dblink Functions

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dblink Functions

The dblink module supports connections to other Greenplum Database databases from within a database session. These databases may reside on the same database host, or on a remote host.

Greenplum Database supports dblink connections between databases in Greenplum Database installations with the same major version number. dblink may also connect to other Greenplum Database installations that use compatible libpq libraries.

dblink is intended for database users to perform short ad hoc queries in other databases. dblink is not intended for use as a replacement for external tables or for administrative tools such as gptransfer.

Limitations

In this release of Greenplum Database, statements that modify table data cannot use named or implicit dblink connections. Instead, you must provide the connection string directly in the dblink() function. For example:
gpadmin=# CREATE TABLE testdbllocal (a int, b text) DISTRIBUTED BY (a);
CREATE TABLE
gpadmin=# INSERT INTO testdbllocal select * FROM dblink('dbname=postgres', 'SELECT * FROM testdblink') AS dbltab(id int, product text);
INSERT 0 2
The Greenplum Database version of dblink disables the following asynchronous functions:
  • dblink_send_query()
  • dblink_is_busy()
  • dblink_get_result()

See dblink in the PostgreSQL documentation for more information about individual functions.

Using dblink

The following procedure identifies the basic steps for configuring and using dblink in Greenplum Database. Refer to dblink in the PostgreSQL documentation for more information about individual dblink functions.

Note: You must specify both a hostname and a password to connect with dblink as a non-superuser.
  1. Begin by creating a sample table to query using the dblink functions. These commands create a small table in the postgres database, which you will later query from the gpadmin database using dblink:
    $ psql -d postgres
    psql (8.3.23)
    Type "help" for help.
    
    postgres=# CREATE TABLE testdblink (a int, b text) DISTRIBUTED BY (a);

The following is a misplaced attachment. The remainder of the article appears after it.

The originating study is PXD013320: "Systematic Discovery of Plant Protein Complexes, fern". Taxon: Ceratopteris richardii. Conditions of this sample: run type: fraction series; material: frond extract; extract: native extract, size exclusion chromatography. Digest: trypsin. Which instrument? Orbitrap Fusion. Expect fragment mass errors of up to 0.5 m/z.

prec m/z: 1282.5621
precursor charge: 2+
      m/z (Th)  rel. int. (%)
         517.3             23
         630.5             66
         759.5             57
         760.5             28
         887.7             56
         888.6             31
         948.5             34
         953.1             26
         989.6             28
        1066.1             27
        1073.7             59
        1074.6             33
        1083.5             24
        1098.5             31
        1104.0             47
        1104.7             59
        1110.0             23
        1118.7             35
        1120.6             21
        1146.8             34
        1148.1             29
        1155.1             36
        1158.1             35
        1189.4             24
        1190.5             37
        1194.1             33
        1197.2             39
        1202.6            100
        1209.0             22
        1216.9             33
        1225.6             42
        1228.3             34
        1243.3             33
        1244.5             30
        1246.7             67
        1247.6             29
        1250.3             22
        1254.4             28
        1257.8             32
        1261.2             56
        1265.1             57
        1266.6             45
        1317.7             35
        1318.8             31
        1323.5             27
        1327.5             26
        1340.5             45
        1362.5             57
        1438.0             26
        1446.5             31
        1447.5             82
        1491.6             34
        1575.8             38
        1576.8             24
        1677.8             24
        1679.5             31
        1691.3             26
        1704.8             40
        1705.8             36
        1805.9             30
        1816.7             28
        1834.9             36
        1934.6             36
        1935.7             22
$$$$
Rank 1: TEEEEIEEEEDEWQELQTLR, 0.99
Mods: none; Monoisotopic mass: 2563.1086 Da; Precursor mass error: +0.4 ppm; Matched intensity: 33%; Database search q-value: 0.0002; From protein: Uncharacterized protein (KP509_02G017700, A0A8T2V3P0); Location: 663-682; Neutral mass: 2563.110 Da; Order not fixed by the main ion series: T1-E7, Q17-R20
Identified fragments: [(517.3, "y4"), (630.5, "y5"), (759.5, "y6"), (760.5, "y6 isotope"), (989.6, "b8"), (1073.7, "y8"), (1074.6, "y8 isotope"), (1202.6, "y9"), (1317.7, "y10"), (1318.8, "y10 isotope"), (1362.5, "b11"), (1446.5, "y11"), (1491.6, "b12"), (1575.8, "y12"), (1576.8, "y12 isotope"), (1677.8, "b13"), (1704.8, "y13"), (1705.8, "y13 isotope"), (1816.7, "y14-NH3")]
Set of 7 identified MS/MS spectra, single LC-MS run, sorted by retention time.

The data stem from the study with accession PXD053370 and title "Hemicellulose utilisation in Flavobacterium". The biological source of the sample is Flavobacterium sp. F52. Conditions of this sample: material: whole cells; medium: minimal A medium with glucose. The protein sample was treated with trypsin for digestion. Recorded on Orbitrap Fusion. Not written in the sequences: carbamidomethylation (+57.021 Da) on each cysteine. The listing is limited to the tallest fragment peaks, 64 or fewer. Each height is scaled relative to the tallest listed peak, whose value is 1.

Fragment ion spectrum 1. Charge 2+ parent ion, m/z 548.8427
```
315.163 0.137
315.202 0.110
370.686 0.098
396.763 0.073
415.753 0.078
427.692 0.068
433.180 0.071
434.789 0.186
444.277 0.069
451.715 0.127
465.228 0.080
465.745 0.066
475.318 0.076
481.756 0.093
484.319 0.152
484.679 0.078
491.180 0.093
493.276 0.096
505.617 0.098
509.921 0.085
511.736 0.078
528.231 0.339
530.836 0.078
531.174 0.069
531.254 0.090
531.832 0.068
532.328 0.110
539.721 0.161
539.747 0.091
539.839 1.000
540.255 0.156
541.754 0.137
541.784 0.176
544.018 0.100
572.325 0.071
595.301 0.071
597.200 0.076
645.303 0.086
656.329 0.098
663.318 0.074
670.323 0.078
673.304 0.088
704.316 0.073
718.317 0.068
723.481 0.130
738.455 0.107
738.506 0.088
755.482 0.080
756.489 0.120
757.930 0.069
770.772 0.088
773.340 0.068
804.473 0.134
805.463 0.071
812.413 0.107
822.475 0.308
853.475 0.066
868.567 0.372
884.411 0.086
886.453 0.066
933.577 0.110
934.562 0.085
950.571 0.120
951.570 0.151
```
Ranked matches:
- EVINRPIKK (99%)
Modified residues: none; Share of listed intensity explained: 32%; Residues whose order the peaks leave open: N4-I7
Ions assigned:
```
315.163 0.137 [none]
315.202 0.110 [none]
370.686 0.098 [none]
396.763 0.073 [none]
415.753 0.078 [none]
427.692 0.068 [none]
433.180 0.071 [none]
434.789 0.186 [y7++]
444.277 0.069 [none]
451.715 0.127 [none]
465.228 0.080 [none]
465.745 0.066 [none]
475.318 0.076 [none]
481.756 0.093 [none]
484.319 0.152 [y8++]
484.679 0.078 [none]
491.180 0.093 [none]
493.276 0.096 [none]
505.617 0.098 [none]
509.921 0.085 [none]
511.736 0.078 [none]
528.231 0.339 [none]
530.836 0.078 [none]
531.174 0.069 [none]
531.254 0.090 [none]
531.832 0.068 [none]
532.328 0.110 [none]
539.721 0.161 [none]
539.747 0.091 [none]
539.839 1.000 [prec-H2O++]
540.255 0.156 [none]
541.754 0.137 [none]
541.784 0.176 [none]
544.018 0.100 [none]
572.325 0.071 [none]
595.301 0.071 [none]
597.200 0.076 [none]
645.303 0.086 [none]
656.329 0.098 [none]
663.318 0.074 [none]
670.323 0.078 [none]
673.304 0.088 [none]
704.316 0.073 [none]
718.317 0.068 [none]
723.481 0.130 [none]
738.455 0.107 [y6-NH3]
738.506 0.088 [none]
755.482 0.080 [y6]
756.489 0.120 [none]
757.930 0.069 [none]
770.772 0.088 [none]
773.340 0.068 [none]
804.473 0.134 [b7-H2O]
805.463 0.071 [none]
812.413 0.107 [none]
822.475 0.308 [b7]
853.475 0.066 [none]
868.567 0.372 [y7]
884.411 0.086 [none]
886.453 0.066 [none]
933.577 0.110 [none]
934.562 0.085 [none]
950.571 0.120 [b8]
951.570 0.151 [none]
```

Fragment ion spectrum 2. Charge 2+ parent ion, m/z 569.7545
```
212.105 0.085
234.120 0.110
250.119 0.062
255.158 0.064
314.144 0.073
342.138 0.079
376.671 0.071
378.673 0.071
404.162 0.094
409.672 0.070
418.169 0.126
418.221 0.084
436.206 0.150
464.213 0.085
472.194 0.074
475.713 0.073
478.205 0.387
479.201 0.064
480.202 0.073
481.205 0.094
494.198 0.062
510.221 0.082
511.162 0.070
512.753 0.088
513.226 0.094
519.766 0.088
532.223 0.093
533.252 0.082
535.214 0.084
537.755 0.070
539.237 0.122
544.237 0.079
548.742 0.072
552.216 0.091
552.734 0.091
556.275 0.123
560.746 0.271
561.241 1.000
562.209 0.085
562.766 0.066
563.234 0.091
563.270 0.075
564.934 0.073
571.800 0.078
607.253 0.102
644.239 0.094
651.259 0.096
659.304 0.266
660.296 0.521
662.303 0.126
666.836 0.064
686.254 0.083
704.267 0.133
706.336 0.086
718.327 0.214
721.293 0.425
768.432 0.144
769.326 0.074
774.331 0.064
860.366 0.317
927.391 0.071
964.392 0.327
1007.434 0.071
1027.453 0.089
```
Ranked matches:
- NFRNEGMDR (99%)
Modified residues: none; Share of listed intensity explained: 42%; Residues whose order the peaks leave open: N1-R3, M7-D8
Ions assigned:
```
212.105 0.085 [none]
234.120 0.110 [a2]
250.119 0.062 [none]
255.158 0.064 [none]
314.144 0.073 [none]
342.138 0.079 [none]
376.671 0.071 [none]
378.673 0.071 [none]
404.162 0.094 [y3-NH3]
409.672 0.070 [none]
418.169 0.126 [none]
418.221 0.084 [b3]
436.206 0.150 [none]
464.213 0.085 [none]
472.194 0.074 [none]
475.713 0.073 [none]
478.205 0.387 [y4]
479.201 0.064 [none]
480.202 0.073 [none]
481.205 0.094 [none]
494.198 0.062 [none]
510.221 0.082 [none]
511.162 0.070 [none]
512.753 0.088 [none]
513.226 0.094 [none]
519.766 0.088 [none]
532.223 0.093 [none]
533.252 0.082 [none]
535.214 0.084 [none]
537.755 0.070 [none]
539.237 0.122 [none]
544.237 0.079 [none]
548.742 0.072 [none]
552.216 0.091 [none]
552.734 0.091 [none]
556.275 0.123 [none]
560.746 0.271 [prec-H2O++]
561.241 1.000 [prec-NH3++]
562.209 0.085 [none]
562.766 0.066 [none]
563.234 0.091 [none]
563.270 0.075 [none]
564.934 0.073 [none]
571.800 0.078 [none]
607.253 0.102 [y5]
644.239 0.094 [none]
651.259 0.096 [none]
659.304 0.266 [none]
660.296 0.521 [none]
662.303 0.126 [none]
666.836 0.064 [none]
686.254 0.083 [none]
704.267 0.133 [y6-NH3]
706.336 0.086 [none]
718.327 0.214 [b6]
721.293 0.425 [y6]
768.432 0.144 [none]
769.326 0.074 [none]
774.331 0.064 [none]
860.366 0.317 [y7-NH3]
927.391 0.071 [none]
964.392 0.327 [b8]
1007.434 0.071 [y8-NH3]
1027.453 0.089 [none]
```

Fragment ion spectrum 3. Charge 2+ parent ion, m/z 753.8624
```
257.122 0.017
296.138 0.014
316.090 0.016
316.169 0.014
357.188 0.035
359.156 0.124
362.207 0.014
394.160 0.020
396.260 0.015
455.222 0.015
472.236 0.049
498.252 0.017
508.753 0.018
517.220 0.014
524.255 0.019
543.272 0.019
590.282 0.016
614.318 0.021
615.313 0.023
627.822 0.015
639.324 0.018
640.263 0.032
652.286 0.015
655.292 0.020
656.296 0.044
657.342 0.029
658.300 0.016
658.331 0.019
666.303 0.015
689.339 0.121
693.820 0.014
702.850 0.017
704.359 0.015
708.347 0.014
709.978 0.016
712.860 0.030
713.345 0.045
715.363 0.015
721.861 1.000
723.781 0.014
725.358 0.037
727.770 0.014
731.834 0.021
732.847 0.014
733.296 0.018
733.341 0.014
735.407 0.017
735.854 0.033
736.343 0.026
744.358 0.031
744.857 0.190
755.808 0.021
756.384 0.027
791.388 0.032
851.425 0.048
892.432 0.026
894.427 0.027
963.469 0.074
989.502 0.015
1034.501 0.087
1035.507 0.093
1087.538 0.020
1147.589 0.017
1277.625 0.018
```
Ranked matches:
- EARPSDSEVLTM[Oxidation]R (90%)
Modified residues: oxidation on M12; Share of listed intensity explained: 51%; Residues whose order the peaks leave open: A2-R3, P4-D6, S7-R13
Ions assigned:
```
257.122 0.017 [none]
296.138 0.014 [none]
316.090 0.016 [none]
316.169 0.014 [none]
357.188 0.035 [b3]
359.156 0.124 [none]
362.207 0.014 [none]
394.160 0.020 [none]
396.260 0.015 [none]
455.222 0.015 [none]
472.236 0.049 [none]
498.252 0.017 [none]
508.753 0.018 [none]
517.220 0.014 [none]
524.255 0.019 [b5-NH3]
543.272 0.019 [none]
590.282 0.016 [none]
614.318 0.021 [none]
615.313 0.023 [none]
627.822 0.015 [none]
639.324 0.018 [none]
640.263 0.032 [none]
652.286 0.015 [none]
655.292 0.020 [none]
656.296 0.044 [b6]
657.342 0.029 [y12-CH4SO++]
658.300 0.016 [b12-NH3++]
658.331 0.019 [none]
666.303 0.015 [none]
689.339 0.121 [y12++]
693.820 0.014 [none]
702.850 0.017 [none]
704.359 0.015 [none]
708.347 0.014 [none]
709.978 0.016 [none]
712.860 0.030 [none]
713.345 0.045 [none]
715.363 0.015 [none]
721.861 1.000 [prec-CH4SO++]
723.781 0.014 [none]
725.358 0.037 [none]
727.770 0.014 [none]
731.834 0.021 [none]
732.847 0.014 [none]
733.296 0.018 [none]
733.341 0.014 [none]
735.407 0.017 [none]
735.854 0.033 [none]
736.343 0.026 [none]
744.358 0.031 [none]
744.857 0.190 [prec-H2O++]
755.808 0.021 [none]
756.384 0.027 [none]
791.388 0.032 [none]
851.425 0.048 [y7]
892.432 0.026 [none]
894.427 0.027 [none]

CREATE TABLE
    postgres=# INSERT INTO testdblink VALUES (1, 'Cheese');
    INSERT 0 1
    postgres=# INSERT INTO testdblink VALUES (2, 'Fish');
    INSERT 0 1
    postgres=# \q
    $
  2. Log into a different database (gpadmin in this example) and install the dblink functions if they are not already available. You install the dblink functions using the $GPHOME/share/postgresql/contrib/dblink.sql script:
    $ psql -d gpadmin
    psql (8.3.23)
    Type "help" for help.
    
    gpadmin=# \i /usr/local/greenplum-db/share/postgresql/contrib/dblink.sql
    SET
    CREATE FUNCTION
    CREATE FUNCTION
    CREATE FUNCTION
    CREATE FUNCTION
    REVOKE
    REVOKE
    CREATE FUNCTION
    CREATE FUNCTION
    ...
  3. Use the dblink_connect() function to create both implicit and named connections to other databases. The connection string that you provide should be a libpq-style keyword/value string. For example, to create a named connection to the postgres database on the local Greenplum Database system:
    gpadmin=# SELECT dblink_connect('mylocalconn', 'dbname=postgres');
     dblink_connect
    ----------------
     OK
    (1 row)
    To make a connection to a remote database system, simply include host and port information in the connection string. For example, to create an implicit dblink connection to a remote system:
    gpadmin=# SELECT dblink_connect('host=remotehost port=5432 dbname=postgres');
    Note: You must specify both a hostname and a password in the connection string to connect as a non-superuser.
  4. Use the basic dblink() function to query a database using a configured connection. Keep in mind that this function returns a record type, so you must assign the columns returned in the dblink() query. For example, the following command uses the named connection to query the table you created in Step 1:
    gpadmin=# SELECT * FROM dblink('mylocalconn', 'SELECT * FROM testdblink') AS dbltab(id int, product text);
     id | product
    ----+---------
      1 | Cheese
      2 | Fish
    (2 rows)